Unidentified 9/11 remains moved to Ground Zero amid protests

Unidentified 9/11 remains moved to Ground Zero amid protests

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The foggy weather on Saturday fit the mood of the silent and solemn procession at Ground Zero.

The unidentified remains of those killed at the World Trade Center on 9/11 were moved to an underground repository in the same building as the National September 11 Memorial Museum at Ground Zero.

Firefighters saluted as the flag draped cases containing the remains were brought past family members. The only people allowed in the plaza for the ceremony.

A group of Sept. 11 family members vowed Thursday to protest when the unidentified remains of those killed at the World Trade Center were moved to a repository at the site this weekend and they showed up in large numbers.

The relatives said that the plan to house the remains underground in the same building as the National September 11 Memorial Museum is disrespectful and that they would rather see the remains entombed above ground on the adjacent memorial plaza.

"Let us have a voice! Let us have a say!" said retired firefighter Jim Riches, who lost his son, also a firefighter, in the 2001 terrorist attacks. "We are outraged, and we will never rest until our loved ones, America's heroes, rest in peace."

Sally Regenhard, who also lost her firefighter son at the World Trade Center, said the family members dread the opening of the museum on May 21.

"It's a day of sadness and a day of outrage," she said.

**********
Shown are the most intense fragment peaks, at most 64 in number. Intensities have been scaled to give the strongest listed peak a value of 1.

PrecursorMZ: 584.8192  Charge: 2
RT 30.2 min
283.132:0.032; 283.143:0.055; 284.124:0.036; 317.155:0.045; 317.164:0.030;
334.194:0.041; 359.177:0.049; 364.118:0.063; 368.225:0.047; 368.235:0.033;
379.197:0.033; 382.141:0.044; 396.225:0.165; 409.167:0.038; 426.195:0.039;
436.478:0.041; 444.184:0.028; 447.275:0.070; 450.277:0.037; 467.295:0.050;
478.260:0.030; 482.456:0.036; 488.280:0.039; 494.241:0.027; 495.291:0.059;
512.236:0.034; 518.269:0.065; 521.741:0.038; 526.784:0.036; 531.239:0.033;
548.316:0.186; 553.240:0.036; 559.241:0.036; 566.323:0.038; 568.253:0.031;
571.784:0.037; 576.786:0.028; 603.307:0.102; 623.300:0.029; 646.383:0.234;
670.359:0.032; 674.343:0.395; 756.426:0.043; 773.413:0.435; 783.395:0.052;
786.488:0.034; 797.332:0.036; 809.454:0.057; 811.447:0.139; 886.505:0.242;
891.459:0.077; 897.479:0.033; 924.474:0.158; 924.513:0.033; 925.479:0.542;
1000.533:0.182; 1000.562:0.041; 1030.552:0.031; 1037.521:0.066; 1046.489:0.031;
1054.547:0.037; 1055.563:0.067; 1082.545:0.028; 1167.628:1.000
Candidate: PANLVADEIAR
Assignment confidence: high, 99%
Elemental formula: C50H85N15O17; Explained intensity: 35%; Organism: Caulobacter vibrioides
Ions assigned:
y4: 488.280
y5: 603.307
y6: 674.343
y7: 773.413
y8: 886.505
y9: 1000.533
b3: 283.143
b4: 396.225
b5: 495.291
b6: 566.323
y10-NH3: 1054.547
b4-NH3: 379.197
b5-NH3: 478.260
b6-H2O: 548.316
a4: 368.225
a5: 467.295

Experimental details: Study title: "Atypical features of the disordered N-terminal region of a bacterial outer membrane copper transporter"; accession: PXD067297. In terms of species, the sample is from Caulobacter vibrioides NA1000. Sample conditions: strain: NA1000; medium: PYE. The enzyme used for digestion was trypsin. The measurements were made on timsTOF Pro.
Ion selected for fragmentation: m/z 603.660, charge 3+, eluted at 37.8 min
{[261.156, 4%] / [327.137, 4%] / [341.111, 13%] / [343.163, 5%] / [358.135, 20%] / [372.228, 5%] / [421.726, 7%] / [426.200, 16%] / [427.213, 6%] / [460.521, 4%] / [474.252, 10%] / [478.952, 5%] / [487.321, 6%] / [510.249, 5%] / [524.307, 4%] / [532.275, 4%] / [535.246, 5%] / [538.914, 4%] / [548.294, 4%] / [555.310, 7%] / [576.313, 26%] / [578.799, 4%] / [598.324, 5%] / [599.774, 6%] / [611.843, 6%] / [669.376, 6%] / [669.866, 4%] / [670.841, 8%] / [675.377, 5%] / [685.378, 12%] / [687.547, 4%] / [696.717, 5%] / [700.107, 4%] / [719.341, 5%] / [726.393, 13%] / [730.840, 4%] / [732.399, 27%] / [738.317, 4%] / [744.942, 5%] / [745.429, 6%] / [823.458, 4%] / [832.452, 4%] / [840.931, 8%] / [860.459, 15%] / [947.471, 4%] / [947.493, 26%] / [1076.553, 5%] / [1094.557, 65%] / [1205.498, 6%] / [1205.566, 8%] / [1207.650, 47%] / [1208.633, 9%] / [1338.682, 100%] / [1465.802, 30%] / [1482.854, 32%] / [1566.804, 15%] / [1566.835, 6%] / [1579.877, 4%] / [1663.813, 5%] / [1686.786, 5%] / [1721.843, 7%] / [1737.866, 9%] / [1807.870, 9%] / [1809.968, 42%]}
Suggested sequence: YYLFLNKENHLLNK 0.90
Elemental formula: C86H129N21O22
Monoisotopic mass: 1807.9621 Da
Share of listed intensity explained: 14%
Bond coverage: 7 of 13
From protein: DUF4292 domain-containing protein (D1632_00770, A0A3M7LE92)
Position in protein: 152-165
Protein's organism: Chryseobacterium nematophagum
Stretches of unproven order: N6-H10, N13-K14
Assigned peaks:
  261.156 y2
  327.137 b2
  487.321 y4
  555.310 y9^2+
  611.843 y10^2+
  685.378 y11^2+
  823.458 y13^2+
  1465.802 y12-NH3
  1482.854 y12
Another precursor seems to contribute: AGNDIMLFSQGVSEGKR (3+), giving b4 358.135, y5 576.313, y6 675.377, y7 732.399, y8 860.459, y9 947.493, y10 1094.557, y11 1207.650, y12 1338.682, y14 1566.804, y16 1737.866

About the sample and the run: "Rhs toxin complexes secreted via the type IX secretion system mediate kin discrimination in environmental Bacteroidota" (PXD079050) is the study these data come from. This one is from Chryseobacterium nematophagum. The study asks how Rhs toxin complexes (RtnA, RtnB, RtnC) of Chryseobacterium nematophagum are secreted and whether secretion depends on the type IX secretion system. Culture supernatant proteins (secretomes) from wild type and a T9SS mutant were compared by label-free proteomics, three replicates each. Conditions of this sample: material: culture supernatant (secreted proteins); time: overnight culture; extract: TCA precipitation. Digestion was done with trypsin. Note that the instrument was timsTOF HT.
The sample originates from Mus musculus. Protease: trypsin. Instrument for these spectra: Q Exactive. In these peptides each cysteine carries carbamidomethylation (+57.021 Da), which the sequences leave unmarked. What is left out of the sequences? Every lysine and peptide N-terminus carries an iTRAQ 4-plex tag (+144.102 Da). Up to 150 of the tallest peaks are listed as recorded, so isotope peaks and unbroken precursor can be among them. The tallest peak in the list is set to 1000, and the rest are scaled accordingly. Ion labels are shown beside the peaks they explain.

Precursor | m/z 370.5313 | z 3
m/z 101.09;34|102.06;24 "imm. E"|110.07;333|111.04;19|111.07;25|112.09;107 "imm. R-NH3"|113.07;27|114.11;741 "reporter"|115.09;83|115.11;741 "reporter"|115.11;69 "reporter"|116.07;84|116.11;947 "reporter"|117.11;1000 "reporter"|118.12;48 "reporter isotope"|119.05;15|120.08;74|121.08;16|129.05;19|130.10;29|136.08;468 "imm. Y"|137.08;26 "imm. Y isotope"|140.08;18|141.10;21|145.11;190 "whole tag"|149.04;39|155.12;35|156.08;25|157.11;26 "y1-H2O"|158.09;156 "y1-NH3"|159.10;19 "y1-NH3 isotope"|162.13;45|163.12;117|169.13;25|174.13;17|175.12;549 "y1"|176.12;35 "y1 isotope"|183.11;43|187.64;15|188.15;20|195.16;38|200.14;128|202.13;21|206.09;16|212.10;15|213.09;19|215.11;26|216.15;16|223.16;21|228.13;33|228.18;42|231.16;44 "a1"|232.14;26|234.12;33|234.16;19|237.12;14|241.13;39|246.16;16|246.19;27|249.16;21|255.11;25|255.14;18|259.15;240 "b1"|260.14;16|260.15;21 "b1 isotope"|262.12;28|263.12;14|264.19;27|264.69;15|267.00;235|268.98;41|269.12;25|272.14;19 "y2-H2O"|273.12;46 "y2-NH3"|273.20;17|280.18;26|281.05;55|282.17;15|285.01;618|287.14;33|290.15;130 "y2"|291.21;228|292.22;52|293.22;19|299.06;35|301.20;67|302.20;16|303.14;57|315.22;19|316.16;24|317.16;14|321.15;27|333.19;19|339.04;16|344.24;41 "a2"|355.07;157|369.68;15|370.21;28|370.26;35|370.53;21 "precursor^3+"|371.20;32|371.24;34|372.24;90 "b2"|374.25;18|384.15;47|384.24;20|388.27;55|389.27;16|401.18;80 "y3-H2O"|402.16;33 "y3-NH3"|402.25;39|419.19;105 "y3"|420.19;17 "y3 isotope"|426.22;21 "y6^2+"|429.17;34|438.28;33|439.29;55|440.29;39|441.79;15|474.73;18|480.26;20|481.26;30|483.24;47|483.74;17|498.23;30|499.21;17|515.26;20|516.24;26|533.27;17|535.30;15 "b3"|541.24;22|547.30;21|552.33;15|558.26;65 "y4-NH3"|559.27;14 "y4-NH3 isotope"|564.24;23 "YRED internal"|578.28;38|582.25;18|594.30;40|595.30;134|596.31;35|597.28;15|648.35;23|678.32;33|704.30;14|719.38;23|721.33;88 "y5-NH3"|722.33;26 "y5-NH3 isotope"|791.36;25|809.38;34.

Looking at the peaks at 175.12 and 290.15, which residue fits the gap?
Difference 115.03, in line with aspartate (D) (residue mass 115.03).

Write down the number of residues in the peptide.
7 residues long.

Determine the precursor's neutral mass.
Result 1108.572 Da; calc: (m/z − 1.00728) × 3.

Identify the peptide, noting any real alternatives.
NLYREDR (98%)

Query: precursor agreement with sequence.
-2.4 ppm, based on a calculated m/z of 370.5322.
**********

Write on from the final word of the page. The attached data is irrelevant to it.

Not all family members agree. Other victims' families have been forthcoming about their support of the plan, saying the repository is a fitting site for the remains.

The repository will be overseen by the medical examiner with hopes that improvements in technology could eventually help identify the 7,930 body parts.

City officials have said that family members were consulted about the plan, but the opponents say all relatives should have been polled.

"The city won't do a survey because they know we're right, that the majority of family members would say no," said Norman Siegel, a civil rights lawyer who is representing family members opposed to the city's plans.

Phil Walzak, a spokesman for Mayor Bill de Blasio, said de Blasio's administration "has engaged the community of 9/11 families continuously since entering office four months ago. This includes talking with and listening to families who have questions about this plan -- as well as many families who are supportive and comfortable with this plan."

Like many decisions involving the site, family members opposed to the plan say all they really wanted was to be consulted.

Forty-one percent of the 2,753 people reported missing at the World Trade Center have not been identified.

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